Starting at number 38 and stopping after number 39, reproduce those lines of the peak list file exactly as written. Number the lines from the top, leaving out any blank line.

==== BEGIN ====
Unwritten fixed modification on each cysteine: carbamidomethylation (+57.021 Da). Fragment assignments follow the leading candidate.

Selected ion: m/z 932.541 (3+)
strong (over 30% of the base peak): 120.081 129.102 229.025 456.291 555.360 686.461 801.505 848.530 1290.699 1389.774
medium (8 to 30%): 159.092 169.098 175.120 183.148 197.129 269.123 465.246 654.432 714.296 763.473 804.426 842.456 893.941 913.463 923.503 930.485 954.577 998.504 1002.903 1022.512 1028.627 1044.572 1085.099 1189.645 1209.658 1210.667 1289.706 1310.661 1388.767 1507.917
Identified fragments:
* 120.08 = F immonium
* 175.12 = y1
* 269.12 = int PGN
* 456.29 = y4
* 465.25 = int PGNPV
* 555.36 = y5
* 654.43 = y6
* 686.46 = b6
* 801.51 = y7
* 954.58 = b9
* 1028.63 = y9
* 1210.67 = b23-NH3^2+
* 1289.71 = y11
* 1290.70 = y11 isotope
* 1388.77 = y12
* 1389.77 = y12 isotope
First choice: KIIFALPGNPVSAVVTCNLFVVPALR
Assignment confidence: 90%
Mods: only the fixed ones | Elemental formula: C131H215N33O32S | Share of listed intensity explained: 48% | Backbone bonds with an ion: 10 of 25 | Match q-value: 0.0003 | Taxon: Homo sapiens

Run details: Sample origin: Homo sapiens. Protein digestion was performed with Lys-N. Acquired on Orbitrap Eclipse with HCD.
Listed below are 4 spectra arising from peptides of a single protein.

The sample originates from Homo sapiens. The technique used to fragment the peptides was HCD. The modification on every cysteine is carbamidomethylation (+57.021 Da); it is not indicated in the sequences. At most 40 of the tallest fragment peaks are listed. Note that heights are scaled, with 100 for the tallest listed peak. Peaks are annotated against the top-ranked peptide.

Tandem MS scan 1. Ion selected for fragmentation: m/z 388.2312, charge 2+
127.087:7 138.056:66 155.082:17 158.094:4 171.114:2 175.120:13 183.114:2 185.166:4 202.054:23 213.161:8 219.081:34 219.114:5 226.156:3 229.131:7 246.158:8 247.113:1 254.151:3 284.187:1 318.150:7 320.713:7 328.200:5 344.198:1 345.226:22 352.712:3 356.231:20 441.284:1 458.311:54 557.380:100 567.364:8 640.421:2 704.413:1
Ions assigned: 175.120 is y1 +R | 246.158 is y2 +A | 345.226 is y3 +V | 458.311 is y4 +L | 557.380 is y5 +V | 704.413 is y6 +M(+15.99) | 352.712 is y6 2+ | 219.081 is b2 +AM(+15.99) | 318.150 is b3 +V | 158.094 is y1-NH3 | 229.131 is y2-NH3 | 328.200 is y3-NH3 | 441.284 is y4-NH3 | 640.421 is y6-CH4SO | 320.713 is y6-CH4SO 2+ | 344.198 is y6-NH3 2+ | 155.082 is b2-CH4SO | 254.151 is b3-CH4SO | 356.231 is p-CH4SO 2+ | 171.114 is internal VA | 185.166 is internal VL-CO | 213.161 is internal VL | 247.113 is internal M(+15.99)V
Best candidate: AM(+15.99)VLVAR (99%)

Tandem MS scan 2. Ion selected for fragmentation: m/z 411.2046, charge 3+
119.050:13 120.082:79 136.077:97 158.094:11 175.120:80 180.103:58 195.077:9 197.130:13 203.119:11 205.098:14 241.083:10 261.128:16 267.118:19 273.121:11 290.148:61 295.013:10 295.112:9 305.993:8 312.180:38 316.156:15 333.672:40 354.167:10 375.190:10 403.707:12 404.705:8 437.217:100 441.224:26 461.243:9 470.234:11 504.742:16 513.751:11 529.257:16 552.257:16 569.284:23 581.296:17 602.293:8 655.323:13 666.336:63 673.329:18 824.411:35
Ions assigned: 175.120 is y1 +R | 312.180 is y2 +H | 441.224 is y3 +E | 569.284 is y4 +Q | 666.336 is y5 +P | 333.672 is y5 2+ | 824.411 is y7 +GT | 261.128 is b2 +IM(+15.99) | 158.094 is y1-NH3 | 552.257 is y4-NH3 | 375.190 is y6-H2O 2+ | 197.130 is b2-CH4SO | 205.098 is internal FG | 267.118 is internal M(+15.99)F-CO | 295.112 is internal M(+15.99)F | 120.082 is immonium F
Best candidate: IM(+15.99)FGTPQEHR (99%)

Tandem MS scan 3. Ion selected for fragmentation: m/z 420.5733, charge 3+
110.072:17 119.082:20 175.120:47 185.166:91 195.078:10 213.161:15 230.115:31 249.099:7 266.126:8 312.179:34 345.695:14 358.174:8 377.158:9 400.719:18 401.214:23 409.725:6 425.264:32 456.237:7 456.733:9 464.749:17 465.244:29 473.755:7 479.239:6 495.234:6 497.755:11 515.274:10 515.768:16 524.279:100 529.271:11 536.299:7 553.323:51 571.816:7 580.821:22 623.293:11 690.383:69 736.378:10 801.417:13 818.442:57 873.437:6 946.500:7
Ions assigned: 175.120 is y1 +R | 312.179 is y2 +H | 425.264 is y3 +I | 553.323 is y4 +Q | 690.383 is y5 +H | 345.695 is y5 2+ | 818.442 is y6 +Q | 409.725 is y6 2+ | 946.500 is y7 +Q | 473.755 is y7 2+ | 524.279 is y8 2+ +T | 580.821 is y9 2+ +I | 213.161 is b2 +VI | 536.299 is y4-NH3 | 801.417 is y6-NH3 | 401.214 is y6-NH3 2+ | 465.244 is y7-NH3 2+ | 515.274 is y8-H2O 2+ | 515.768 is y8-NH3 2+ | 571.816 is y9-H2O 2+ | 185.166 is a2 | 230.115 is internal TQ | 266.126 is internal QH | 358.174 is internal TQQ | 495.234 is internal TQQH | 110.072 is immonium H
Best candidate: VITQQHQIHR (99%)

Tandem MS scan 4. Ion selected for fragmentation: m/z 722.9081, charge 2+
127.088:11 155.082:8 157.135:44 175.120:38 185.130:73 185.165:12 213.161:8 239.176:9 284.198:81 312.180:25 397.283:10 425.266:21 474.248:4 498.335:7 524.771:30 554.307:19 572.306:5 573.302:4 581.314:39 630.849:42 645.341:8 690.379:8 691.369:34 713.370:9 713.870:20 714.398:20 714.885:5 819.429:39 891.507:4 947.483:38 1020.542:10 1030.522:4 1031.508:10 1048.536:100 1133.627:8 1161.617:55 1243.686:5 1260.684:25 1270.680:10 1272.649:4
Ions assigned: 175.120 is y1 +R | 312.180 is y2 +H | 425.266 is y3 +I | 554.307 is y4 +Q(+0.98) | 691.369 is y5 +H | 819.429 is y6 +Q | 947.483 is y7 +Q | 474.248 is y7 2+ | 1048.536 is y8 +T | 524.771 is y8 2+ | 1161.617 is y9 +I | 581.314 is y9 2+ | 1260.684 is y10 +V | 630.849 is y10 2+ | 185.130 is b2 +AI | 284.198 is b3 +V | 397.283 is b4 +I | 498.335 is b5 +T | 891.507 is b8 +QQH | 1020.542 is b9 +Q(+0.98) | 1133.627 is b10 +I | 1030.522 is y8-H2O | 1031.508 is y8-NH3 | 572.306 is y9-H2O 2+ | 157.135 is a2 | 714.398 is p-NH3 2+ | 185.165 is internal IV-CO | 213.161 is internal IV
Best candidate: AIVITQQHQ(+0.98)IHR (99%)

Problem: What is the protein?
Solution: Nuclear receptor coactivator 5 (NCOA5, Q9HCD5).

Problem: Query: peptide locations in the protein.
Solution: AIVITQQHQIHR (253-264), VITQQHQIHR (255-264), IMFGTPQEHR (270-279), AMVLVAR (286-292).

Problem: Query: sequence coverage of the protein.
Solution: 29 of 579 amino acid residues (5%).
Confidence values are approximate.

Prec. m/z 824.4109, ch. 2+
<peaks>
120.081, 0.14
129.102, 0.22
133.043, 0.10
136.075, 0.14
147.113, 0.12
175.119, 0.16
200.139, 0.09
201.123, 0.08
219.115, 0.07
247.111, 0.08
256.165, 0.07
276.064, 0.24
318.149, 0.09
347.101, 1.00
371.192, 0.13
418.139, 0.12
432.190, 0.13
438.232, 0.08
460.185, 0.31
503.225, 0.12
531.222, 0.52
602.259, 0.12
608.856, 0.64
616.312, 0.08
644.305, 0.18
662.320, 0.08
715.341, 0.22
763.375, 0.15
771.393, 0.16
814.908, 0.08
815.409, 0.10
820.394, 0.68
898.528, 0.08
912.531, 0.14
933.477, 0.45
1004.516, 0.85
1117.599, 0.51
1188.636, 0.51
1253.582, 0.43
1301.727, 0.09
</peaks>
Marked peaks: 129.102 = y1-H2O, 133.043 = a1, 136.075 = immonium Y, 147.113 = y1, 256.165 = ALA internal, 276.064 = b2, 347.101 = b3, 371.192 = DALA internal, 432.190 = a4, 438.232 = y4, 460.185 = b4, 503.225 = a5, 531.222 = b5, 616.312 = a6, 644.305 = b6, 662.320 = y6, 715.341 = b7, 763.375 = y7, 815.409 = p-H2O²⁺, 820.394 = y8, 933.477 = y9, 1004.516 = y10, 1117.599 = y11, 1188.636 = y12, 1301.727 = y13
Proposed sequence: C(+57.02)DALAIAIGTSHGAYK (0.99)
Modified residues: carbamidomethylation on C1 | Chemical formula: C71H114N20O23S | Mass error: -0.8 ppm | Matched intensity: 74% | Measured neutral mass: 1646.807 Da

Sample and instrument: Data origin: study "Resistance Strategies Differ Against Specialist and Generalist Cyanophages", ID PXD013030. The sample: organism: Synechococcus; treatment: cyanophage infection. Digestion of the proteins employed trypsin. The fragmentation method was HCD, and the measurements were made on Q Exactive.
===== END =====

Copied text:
Ions assigned: 175.120 is y1 +R | 312.179 is y2 +H | 425.264 is y3 +I | 553.323 is y4 +Q | 690.383 is y5 +H | 345.695 is y5 2+ | 818.442 is y6 +Q | 409.725 is y6 2+ | 946.500 is y7 +Q | 473.755 is y7 2+ | 524.279 is y8 2+ +T | 580.821 is y9 2+ +I | 213.161 is b2 +VI | 536.299 is y4-NH3 | 801.417 is y6-NH3 | 401.214 is y6-NH3 2+ | 465.244 is y7-NH3 2+ | 515.274 is y8-H2O 2+ | 515.768 is y8-NH3 2+ | 571.816 is y9-H2O 2+ | 185.166 is a2 | 230.115 is internal TQ | 266.126 is internal QH | 358.174 is internal TQQ | 495.234 is internal TQQH | 110.072 is immonium H
Best candidate: VITQQHQIHR (99%)